The 3 GHz Battle

This comparison wouldn't have made much sense if we ran each processor at its default clock rate. In addition to limiting the number of active cores to one, we also locked down the frequency of each chip to 3 GHz. We also switched off all power-saving mechanisms like Cool'n'Quiet and SpeedStep, as well as performance-enhancers like Turbo Core and Turbo Boost. As a result, we can be sure that the conditions for testing each CPU are identical. There are only two exceptions. Our Clarkdale- and Lynnfield-based chips run at 2.93 GHz. We could have hit 3 GHz by tweaking base clocks and multipliers, but that would have altered the results. Losing 66 MHz is measurable, sure, but it shouldn't alter the bigger picture.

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  • 31 Hide
    Darkerson , July 26, 2011 5:43 AM
    This was a pretty nifty article. Hope you guys revisit it after Bulldozer and Ivy Bridge drop. Thanks!
  • 22 Hide
    jcesmi , July 26, 2011 8:05 AM
    Where are those bots i buy all my cloths from?
  • 21 Hide
    fstrthnu , July 26, 2011 5:51 AM
    Thing is, Intel will already have their updated Sandy Bridge processors by the time Bulldozer comes out - which will probably maintain the gap. AMD would need a MASSIVE effort to catch up or even pass Intel at this point. Bulldozer's going to have to try really hard to win back the high-end enthusiast market. Intel clearly has had much better direction from Intel Core up to now.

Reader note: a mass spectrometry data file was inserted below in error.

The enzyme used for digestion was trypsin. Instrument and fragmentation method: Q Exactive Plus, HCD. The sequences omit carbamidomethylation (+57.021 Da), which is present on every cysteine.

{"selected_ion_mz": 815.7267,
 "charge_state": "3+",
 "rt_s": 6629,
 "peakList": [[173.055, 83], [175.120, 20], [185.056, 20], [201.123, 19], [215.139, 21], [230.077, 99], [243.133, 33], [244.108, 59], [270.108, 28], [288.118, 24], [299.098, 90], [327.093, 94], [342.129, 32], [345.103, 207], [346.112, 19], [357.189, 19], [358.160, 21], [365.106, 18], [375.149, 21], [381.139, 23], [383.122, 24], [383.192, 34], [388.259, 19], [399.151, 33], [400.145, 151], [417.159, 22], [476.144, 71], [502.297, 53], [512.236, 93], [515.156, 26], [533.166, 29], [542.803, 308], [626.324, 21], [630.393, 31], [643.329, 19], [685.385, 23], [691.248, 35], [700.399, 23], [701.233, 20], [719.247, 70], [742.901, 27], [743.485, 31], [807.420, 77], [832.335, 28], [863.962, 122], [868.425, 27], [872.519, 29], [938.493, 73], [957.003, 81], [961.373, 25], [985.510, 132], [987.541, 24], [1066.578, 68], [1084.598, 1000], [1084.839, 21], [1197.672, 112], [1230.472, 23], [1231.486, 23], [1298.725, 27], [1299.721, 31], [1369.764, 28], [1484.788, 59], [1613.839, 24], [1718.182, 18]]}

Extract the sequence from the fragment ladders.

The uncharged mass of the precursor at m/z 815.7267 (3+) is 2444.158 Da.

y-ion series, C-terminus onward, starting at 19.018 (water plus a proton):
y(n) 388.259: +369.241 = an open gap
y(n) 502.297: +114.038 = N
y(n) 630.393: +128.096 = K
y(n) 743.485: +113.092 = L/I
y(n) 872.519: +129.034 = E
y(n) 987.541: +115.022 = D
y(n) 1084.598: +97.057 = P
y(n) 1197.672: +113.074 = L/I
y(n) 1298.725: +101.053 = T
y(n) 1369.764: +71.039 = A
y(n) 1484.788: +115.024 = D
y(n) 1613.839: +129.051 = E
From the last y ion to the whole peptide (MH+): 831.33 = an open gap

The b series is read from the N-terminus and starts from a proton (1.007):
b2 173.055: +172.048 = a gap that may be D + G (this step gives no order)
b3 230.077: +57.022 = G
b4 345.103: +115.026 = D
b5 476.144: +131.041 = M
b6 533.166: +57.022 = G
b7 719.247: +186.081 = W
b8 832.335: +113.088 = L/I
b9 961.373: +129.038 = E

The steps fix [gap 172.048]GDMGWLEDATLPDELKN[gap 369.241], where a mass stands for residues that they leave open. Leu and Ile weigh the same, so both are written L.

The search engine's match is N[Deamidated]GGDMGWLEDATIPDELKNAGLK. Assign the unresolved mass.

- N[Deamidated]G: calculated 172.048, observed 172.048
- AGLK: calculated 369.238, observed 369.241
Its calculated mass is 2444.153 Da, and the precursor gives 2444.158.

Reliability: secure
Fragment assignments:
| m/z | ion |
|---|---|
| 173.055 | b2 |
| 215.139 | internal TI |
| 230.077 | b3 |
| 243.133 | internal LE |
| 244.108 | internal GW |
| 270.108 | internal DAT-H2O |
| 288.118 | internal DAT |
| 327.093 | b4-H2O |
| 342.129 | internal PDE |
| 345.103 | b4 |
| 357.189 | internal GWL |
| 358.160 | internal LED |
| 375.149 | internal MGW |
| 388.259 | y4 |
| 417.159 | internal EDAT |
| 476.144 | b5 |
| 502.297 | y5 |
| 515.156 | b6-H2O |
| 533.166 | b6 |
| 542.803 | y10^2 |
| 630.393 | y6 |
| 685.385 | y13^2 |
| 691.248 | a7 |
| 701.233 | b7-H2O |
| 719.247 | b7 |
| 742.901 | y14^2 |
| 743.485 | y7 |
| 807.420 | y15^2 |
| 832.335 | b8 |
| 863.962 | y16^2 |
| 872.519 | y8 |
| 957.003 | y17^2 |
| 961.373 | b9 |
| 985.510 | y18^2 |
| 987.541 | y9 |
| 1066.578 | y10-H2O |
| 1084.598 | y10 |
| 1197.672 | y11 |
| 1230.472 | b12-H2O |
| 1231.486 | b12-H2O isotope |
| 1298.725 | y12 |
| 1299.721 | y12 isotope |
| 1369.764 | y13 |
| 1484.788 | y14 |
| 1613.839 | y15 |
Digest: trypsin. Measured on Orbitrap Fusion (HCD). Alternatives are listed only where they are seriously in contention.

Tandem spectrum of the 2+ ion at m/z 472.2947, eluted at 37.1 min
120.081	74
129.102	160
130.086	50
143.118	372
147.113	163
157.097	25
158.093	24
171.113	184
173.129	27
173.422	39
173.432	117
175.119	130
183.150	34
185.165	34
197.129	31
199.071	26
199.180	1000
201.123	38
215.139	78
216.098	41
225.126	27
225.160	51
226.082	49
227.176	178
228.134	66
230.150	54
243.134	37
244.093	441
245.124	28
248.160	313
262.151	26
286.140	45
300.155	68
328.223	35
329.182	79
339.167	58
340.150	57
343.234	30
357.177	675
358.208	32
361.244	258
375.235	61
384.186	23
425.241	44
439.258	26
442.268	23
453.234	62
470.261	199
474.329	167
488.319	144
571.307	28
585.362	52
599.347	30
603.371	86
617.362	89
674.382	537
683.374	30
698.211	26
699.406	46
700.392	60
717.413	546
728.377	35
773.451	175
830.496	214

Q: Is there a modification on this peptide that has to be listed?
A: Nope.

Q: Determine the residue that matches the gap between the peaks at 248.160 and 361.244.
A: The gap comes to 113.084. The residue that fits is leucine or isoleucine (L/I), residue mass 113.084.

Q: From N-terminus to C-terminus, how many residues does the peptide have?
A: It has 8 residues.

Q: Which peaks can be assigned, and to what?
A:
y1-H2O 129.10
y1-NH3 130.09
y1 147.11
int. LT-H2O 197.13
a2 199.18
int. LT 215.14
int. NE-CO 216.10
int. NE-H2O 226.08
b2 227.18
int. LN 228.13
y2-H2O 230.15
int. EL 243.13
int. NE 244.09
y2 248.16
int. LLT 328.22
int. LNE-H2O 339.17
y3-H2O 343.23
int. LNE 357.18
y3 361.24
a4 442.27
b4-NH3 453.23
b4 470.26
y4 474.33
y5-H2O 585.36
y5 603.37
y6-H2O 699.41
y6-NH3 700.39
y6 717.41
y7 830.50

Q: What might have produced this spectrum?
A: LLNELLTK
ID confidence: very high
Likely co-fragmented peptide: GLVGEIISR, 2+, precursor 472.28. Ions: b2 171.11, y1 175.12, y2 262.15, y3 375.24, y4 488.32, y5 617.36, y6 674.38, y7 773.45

Other Comments
  • 31 Hide
    Darkerson , July 26, 2011 5:43 AM
    This was a pretty nifty article. Hope you guys revisit it after Bulldozer and Ivy Bridge drop. Thanks!
  • 2 Hide
    fstrthnu , July 26, 2011 5:45 AM
    Wow, this has got to be one of your biggest comparos EVER. Didn't finish reading it yet, but it looks like this one will be quite a doozy
  • 4 Hide
    wintermint , July 26, 2011 5:47 AM
    Well AMD hasn't released a new architecture in a long time.. what you expect?
  • 21 Hide
    fstrthnu , July 26, 2011 5:51 AM
    Thing is, Intel will already have their updated Sandy Bridge processors by the time Bulldozer comes out - which will probably maintain the gap. AMD would need a MASSIVE effort to catch up or even pass Intel at this point. Bulldozer's going to have to try really hard to win back the high-end enthusiast market. Intel clearly has had much better direction from Intel Core up to now.